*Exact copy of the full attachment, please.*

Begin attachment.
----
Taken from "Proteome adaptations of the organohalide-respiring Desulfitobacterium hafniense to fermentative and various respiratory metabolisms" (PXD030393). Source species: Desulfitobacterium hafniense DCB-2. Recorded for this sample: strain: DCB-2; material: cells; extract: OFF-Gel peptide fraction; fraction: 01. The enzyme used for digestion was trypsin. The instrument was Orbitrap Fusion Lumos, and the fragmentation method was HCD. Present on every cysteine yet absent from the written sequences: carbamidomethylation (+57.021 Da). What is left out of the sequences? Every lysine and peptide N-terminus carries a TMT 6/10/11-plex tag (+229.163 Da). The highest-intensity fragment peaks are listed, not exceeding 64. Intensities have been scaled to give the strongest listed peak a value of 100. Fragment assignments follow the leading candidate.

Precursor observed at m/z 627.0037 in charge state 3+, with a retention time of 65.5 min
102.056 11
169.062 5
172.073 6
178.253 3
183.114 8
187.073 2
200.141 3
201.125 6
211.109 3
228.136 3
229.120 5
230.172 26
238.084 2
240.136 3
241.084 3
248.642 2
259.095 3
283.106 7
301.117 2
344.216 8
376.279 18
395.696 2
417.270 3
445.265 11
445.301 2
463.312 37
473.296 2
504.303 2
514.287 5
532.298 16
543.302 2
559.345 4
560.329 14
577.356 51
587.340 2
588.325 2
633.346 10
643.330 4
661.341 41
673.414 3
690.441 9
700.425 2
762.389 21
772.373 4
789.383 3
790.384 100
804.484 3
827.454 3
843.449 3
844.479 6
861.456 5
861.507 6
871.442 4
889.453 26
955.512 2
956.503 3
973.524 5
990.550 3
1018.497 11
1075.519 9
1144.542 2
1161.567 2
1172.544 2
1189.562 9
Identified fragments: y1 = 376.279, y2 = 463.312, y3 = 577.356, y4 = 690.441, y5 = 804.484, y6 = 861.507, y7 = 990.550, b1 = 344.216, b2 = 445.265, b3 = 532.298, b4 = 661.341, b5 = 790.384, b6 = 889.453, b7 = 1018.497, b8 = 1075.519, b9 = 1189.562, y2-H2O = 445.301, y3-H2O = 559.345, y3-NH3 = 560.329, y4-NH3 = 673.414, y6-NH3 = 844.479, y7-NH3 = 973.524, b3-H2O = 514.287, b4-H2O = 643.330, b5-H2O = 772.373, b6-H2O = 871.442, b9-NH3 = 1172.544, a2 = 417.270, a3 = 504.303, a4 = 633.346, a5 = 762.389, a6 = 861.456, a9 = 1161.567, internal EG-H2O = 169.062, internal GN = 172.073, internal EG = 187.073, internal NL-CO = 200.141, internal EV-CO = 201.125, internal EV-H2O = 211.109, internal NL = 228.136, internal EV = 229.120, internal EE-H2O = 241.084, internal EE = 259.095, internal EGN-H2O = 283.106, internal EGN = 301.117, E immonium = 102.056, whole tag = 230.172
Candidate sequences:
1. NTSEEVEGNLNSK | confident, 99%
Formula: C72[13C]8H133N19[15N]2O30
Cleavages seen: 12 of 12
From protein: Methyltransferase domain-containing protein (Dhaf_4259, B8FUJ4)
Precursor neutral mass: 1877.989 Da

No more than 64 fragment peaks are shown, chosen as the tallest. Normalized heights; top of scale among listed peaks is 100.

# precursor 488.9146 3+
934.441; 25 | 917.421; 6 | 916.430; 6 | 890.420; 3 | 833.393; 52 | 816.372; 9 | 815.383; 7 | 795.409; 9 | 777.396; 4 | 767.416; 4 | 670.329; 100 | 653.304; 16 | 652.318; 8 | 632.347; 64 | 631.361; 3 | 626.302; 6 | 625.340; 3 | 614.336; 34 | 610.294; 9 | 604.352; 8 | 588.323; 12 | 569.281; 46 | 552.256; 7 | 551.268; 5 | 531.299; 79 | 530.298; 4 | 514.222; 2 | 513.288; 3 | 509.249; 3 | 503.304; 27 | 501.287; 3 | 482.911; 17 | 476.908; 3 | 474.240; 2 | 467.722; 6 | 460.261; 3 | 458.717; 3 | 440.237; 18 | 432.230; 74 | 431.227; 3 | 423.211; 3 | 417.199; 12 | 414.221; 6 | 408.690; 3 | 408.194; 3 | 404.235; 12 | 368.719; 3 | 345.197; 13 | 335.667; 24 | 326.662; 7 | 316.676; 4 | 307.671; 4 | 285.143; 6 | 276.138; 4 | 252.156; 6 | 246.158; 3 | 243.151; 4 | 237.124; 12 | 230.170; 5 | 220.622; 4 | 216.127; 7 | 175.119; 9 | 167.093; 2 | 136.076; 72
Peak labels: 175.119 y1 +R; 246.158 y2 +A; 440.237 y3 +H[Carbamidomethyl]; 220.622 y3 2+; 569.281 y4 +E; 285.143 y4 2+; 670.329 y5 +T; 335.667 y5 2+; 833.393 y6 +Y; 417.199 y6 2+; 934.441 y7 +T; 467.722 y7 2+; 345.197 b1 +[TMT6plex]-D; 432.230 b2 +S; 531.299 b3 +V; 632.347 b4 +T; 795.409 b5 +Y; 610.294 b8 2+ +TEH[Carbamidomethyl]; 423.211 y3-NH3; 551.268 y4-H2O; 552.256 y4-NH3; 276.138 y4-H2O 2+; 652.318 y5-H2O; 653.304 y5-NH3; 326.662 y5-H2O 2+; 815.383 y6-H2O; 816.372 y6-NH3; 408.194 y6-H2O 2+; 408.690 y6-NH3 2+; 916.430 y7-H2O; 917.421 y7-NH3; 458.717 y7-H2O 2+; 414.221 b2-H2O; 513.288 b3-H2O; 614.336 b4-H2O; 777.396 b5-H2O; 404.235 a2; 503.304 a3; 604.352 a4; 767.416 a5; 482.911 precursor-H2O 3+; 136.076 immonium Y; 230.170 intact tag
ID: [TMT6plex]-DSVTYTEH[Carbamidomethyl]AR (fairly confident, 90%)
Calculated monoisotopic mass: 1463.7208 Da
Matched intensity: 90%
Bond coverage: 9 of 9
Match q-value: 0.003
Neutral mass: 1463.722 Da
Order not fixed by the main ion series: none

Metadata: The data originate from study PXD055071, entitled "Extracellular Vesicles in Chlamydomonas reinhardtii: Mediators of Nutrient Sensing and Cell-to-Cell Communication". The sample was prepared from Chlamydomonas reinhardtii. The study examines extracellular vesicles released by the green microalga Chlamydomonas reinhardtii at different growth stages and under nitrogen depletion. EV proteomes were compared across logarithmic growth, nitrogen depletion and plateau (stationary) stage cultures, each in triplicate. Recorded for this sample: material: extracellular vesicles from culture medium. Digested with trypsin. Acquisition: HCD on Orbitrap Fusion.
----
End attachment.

Taken from "Proteome adaptations of the organohalide-respiring Desulfitobacterium hafniense to fermentative and various respiratory metabolisms" (PXD030393). Source species: Desulfitobacterium hafniense DCB-2. Recorded for this sample: strain: DCB-2; material: cells; extract: OFF-Gel peptide fraction; fraction: 01. The enzyme used for digestion was trypsin. The instrument was Orbitrap Fusion Lumos, and the fragmentation method was HCD. Present on every cysteine yet absent from the written sequences: carbamidomethylation (+57.021 Da). What is left out of the sequences? Every lysine and peptide N-terminus carries a TMT 6/10/11-plex tag (+229.163 Da). The highest-intensity fragment peaks are listed, not exceeding 64. Intensities have been scaled to give the strongest listed peak a value of 100. Fragment assignments follow the leading candidate.

Precursor observed at m/z 627.0037 in charge state 3+, with a retention time of 65.5 min
102.056 11
169.062 5
172.073 6
178.253 3
183.114 8
187.073 2
200.141 3
201.125 6
211.109 3
228.136 3
229.120 5
230.172 26
238.084 2
240.136 3
241.084 3
248.642 2
259.095 3
283.106 7
301.117 2
344.216 8
376.279 18
395.696 2
417.270 3
445.265 11
445.301 2
463.312 37
473.296 2
504.303 2
514.287 5
532.298 16
543.302 2
559.345 4
560.329 14
577.356 51
587.340 2
588.325 2
633.346 10
643.330 4
661.341 41
673.414 3
690.441 9
700.425 2
762.389 21
772.373 4
789.383 3
790.384 100
804.484 3
827.454 3
843.449 3
844.479 6
861.456 5
861.507 6
871.442 4
889.453 26
955.512 2
956.503 3
973.524 5
990.550 3
1018.497 11
1075.519 9
1144.542 2
1161.567 2
1172.544 2
1189.562 9
Identified fragments: y1 = 376.279, y2 = 463.312, y3 = 577.356, y4 = 690.441, y5 = 804.484, y6 = 861.507, y7 = 990.550, b1 = 344.216, b2 = 445.265, b3 = 532.298, b4 = 661.341, b5 = 790.384, b6 = 889.453, b7 = 1018.497, b8 = 1075.519, b9 = 1189.562, y2-H2O = 445.301, y3-H2O = 559.345, y3-NH3 = 560.329, y4-NH3 = 673.414, y6-NH3 = 844.479, y7-NH3 = 973.524, b3-H2O = 514.287, b4-H2O = 643.330, b5-H2O = 772.373, b6-H2O = 871.442, b9-NH3 = 1172.544, a2 = 417.270, a3 = 504.303, a4 = 633.346, a5 = 762.389, a6 = 861.456, a9 = 1161.567, internal EG-H2O = 169.062, internal GN = 172.073, internal EG = 187.073, internal NL-CO = 200.141, internal EV-CO = 201.125, internal EV-H2O = 211.109, internal NL = 228.136, internal EV = 229.120, internal EE-H2O = 241.084, internal EE = 259.095, internal EGN-H2O = 283.106, internal EGN = 301.117, E immonium = 102.056, whole tag = 230.172
Candidate sequences:
1. NTSEEVEGNLNSK | confident, 99%
Formula: C72[13C]8H133N19[15N]2O30
Cleavages seen: 12 of 12
From protein: Methyltransferase domain-containing protein (Dhaf_4259, B8FUJ4)
Precursor neutral mass: 1877.989 Da

No more than 64 fragment peaks are shown, chosen as the tallest. Normalized heights; top of scale among listed peaks is 100.

# precursor 488.9146 3+
934.441; 25 | 917.421; 6 | 916.430; 6 | 890.420; 3 | 833.393; 52 | 816.372; 9 | 815.383; 7 | 795.409; 9 | 777.396; 4 | 767.416; 4 | 670.329; 100 | 653.304; 16 | 652.318; 8 | 632.347; 64 | 631.361; 3 | 626.302; 6 | 625.340; 3 | 614.336; 34 | 610.294; 9 | 604.352; 8 | 588.323; 12 | 569.281; 46 | 552.256; 7 | 551.268; 5 | 531.299; 79 | 530.298; 4 | 514.222; 2 | 513.288; 3 | 509.249; 3 | 503.304; 27 | 501.287; 3 | 482.911; 17 | 476.908; 3 | 474.240; 2 | 467.722; 6 | 460.261; 3 | 458.717; 3 | 440.237; 18 | 432.230; 74 | 431.227; 3 | 423.211; 3 | 417.199; 12 | 414.221; 6 | 408.690; 3 | 408.194; 3 | 404.235; 12 | 368.719; 3 | 345.197; 13 | 335.667; 24 | 326.662; 7 | 316.676; 4 | 307.671; 4 | 285.143; 6 | 276.138; 4 | 252.156; 6 | 246.158; 3 | 243.151; 4 | 237.124; 12 | 230.170; 5 | 220.622; 4 | 216.127; 7 | 175.119; 9 | 167.093; 2 | 136.076; 72
Peak labels: 175.119 y1 +R; 246.158 y2 +A; 440.237 y3 +H[Carbamidomethyl]; 220.622 y3 2+; 569.281 y4 +E; 285.143 y4 2+; 670.329 y5 +T; 335.667 y5 2+; 833.393 y6 +Y; 417.199 y6 2+; 934.441 y7 +T; 467.722 y7 2+; 345.197 b1 +[TMT6plex]-D; 432.230 b2 +S; 531.299 b3 +V; 632.347 b4 +T; 795.409 b5 +Y; 610.294 b8 2+ +TEH[Carbamidomethyl]; 423.211 y3-NH3; 551.268 y4-H2O; 552.256 y4-NH3; 276.138 y4-H2O 2+; 652.318 y5-H2O; 653.304 y5-NH3; 326.662 y5-H2O 2+; 815.383 y6-H2O; 816.372 y6-NH3; 408.194 y6-H2O 2+; 408.690 y6-NH3 2+; 916.430 y7-H2O; 917.421 y7-NH3; 458.717 y7-H2O 2+; 414.221 b2-H2O; 513.288 b3-H2O; 614.336 b4-H2O; 777.396 b5-H2O; 404.235 a2; 503.304 a3; 604.352 a4; 767.416 a5; 482.911 precursor-H2O 3+; 136.076 immonium Y; 230.170 intact tag
ID: [TMT6plex]-DSVTYTEH[Carbamidomethyl]AR (fairly confident, 90%)
Calculated monoisotopic mass: 1463.7208 Da
Matched intensity: 90%
Bond coverage: 9 of 9
Match q-value: 0.003
Neutral mass: 1463.722 Da
Order not fixed by the main ion series: none

Metadata: The data originate from study PXD055071, entitled "Extracellular Vesicles in Chlamydomonas reinhardtii: Mediators of Nutrient Sensing and Cell-to-Cell Communication". The sample was prepared from Chlamydomonas reinhardtii. The study examines extracellular vesicles released by the green microalga Chlamydomonas reinhardtii at different growth stages and under nitrogen depletion. EV proteomes were compared across logarithmic growth, nitrogen depletion and plateau (stationary) stage cultures, each in triplicate. Recorded for this sample: material: extracellular vesicles from culture medium. Digested with trypsin. Acquisition: HCD on Orbitrap Fusion.